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The Central Bank of Nigeria (CBN) will blacklist from the foreign exchange market and the banking industry anyone or firm caught smuggling or dumping any of the 43 items restricted from accessing foreign exchange into the country.
This follows a presidential order which further gives impetus to the aggressive implementation of that policy which holds promises for jobs and economic boost
Governor Godwin Emefiele announced this in Abuja on Friday at a meeting the CBN held with stakeholders of the palm oil industry as part of efforts to promote the development of that sector’s value chain.
The presidential directive that we received says that we must expand, seek to give support to people who want to expand the production of these products in Nigeria. Another part of that presidential directive says that we should blacklist from the foreign exchange market and the banking industry, all firms, their owners and their top management caught smuggling or dumping any of the restricted 43 items into Nigeria,” Emefiele warned at the meeting.
“The presidential directive that we have received is not for palm oil alone, we have received presidential directive to focus on the
production of ten different commodities to be embarked on in the next couple of years, the products include: rice, maize, cassava, tomatoes, cotton, the entire textile value chain, oil palm, poultry, fish, livestock dairy and cocoa,” then governor stressed.
Emefiele continued to insist that there is no going back on the rules against those restricted items, which now include all forms of textiles and palm oil, having gradually expanded to 43 since 2015 when that policy was first announced.
“We are going to work very aggressively on this mandate,” the governor maintained. He announced that the CBN economic intelligence department had started investigating the accounts of those who are involved in smuggling or dumping palm oil and the other restricted commodities into Nigeria.
He told the palm oil stakeholders that the meeting was therefore to give them some heads-up and to show that government meant its words on the policy.
“We have the names of those bringing in these products and we feel that before any action is taken against you, in terms of blocking you from the foreign exchange market or blacklisting you from doing banking in Nigeria, we must invite you to say that we are drawing a line that importation of palm oil in Nigeria must stop,” the governor stated.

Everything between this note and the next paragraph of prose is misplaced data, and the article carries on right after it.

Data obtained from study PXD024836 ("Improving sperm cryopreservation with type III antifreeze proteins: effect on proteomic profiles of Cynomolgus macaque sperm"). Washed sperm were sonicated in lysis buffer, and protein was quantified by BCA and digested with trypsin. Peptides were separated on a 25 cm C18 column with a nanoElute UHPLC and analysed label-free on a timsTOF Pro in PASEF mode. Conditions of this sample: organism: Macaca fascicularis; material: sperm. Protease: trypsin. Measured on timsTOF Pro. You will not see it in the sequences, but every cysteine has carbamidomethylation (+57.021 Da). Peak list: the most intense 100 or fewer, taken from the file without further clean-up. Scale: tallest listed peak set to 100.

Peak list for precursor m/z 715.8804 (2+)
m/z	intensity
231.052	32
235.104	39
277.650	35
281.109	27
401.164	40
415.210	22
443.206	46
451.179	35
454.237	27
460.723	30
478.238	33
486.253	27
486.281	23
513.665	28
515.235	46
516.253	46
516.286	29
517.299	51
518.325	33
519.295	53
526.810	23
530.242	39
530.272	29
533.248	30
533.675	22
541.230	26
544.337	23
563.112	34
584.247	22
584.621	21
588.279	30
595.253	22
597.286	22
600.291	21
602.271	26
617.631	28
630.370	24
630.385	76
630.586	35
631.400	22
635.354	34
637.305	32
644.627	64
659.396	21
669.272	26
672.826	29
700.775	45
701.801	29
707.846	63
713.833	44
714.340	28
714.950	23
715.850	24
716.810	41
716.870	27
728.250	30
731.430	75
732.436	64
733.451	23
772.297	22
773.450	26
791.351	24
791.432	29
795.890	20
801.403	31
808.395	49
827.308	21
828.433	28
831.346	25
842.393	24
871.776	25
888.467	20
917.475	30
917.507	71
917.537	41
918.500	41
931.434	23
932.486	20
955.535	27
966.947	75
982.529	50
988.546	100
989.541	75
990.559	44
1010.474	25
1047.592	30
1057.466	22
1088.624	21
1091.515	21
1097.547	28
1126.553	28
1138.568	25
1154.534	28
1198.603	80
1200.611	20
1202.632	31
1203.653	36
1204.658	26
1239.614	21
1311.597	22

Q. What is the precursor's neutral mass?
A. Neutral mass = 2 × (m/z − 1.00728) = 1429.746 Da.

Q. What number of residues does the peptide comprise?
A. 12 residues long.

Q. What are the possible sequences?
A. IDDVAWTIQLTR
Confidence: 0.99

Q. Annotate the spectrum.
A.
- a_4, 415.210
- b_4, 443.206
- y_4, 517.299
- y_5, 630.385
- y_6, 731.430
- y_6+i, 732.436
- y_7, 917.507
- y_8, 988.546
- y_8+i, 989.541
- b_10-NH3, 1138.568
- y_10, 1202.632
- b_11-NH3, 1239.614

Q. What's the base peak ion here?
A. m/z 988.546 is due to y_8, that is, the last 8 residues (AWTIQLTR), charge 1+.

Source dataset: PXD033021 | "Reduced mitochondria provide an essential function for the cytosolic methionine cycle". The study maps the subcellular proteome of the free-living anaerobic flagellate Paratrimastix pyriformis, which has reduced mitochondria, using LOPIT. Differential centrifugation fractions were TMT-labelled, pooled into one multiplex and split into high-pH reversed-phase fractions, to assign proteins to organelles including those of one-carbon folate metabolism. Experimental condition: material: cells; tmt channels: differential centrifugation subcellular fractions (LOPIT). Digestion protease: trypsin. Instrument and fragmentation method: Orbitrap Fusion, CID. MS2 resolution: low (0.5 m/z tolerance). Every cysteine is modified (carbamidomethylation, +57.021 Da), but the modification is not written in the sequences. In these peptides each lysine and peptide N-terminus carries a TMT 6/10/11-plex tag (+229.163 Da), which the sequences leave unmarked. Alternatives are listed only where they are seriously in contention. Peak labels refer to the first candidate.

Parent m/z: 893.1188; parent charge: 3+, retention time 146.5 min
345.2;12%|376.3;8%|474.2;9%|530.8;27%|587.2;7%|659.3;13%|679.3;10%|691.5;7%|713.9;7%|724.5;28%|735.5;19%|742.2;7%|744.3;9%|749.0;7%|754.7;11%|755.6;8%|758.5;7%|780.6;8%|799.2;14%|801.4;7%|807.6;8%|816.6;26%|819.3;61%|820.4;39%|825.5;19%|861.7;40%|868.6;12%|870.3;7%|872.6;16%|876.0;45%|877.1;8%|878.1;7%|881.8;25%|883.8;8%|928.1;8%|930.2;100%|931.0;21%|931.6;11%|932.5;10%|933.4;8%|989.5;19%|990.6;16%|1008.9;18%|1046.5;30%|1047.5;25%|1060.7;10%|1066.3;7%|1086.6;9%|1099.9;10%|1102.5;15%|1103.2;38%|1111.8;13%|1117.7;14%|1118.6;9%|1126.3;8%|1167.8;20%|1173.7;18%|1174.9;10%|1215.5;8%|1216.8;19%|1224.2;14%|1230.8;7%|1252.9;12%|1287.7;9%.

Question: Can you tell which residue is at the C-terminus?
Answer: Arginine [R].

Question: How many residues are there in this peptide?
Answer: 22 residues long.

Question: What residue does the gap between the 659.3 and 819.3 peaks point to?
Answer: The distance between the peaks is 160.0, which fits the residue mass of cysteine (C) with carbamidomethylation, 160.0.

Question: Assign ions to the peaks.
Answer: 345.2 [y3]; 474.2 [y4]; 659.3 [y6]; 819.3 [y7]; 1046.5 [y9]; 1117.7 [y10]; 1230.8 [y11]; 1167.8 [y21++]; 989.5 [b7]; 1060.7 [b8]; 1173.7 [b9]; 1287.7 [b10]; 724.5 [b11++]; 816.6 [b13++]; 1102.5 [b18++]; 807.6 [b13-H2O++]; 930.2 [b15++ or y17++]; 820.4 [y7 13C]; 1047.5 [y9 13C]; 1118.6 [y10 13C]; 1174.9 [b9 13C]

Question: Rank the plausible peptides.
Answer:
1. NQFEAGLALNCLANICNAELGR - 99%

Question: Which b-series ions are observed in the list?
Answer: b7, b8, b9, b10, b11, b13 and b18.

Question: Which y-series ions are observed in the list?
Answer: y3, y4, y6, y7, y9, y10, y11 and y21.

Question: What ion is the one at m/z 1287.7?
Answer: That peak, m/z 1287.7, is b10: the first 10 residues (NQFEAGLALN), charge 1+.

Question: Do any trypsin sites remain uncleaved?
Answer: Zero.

“Stopping it also means that we as central bank and the deposit money banks will create an opportunity for you to access credit to grow your plantations, but we will not allow any further importation of palm oil into Nigeria, we must create jobs in our rural communities.”
He said aside from supporting those who are interested in the industrial production, the CBN will also be supporting with its outgrower schemes, to be developed under some of the large companies.
“This is because we want to make sure that we spread wealth in our rural communities,” the governor further explained.
Encouraging the investors to take advantage of the CBN opportunity, Emefiele stressed that “at this time, we have already done some kind of costing and the average cost needed to prepare, develop and plant a hectare is almost about N1 million to N1.2 million. So if you want 10,000 hectares, you need up to N10 billion on the average.”
He assured that the loan under the programme is long- term, single-digit interest rate with long moratorium which should bring some comfort.
“We are aware that the moratorium will grow to the extent that you will not be expected to make any payment until after the palm would have started fruiting and we have information that within 2-3 years your palm should begin to fruit and if the life span is about 25 years on the average, you can imagine the kind of money you can make from about the fifth year till the palms are due for another planting.
“So we have taken all the studies and we believe we have all the information that is needed, so it is just for you to very aggressively indicate interest and join this programme.
“I repeat, you will not be able to import palm oil again,” he warned.
At the event, Godwin Obaseki, governor of Edo State, commended the CBN for its interventions in the economy particularly the palm oil sector as he enumerated how his state had keyed into the palm oil sector programme.
“I want to thank the governor of the central bank for this Illuminating policy in the sense that oil palm and the value crop like oil palm, rubber, cocoa were the base on which the economy of this country was built at independence and if we are going to see real growth, we need to go back to those products where we have relatively competitive and comparative advantages.”
According to the governor, Edo state is supposed to be a model for other states in palm oil business.
“What we have done in the case of Edo state is to look at the entire spectrum, from policy, land, the infrastructure, security, finance and the inputs,” he said.
Speaking further on the work being done in Edo state, he noted: “We held a session with some stakeholders on the issue of land, where we have available as we speak 118,000 hectares of land which has been identified for the oil palm programme, 115,000 will be used for the actual cultivation and the rest will be areas for infrastructure, roads.
“Specifically, on the lands, we have the government working on how to acquire lands, how to survey the lands, how to issue the titles on an accelerated basis, instead of charges that will apply through the period of ownership.
He said that they had also created the oil palm re-forestation framework, beginning with a forestry commission that is specifically focused on this.
Onyinye Nwachukwu, Abuja